This week, I was very fortunate to be able to go to Somerset. My husband celebrated his fortieth birthday last weekend and we were given a two night stay in East Bower, Bridgwater. It couldn’t have been more perfect because, as some of you know, I have been working on a novella about the Duke of Monmouth for the past month and a half, and this was amazing to finally see everything I had been studying. I feel so close to Monmouth and the Rebellion than ever before. This and the next series of posts will probably show this.
The Church of the Blessed Virgin Mary, or Westonzoyland Church, has a very long and rich history. This beautiful Gothic church is situated in the lovely village of Westonzoyland, near Bridgwater and Glastonbury, and it was an absolute pleasure to be able to come here and see things in person. This church played an important role in the events of 1685.
Originally a mediaeval church built in the 1300s, this structure had changes in several stages, notably in the 1400s, 1500s, 1700s, and 1800s.
I thought this building was phenomenal. Look at those pinnacles and quatrefoils! It’s architecturally to die for!
But we’re not here for the other times, we are here for the 1600s!
The most important event this spectacular church is associated with is the ill-fated Monmouth Rebellion (also known as the Pitchfork Rebellion) of 1685, led by the Dashing, but Doomed Duke of Monmouth.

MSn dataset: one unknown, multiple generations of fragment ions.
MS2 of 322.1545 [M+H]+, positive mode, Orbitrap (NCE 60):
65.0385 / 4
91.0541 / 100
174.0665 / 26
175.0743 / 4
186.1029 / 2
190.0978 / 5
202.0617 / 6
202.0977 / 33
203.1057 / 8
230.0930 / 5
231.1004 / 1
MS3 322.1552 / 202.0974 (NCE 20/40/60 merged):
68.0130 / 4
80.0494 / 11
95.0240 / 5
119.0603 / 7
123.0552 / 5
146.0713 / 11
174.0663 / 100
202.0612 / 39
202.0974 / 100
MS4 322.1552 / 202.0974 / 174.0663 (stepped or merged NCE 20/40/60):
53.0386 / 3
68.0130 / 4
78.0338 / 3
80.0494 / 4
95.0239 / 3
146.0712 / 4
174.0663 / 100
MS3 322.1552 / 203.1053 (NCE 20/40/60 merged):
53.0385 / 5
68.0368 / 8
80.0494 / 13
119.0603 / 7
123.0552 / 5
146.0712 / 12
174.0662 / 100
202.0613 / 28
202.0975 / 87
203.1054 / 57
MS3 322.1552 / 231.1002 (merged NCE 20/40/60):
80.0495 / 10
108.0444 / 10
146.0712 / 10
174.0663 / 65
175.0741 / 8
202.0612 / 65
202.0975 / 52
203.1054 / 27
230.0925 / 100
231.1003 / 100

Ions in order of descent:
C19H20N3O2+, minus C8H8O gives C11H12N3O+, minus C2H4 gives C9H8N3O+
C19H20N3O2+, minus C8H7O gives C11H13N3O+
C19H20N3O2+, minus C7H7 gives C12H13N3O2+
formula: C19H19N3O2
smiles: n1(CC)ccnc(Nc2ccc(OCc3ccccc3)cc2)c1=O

Sadly, quite a few people had a downright nasty time of it inside this sacred place. After their terrible defeat at the Battle of Sedgemoor really close by, around 500 rebels were captured and imprisoned here to await their fates at the Bloody Assizes, some died of their battle wounds inside, others were taken by royalist troops and hanged.
(OT: I must admit that I find museum dummies/mannequins slightly unnerving, but this one did not have the freak-out factor, which is always a plus).
They have a miniature recreation of the Battle of Sedgemoor. Two words: freaking awesome!
I hope you enjoyed the photos of Westonzoyland Church. Due to increasing disinterest in the church in our secular society, this, like many other churches rich with history needs your help to stay open. Regardless of whether you are religious or not, I believe it is in everyone’s interest to maintain such important buildings in order to promote more understanding of our nation’s history. I was the only person visiting this church that day (at least the only one I saw there and the only one who signed the visitor book) so imagine how costly it is, perhaps around £1,500/week to keep this structure open to the public and insured, etc.
I donated money in person when I visited. Please donate by going to this website: http://www.zoylandheritage.co.uk/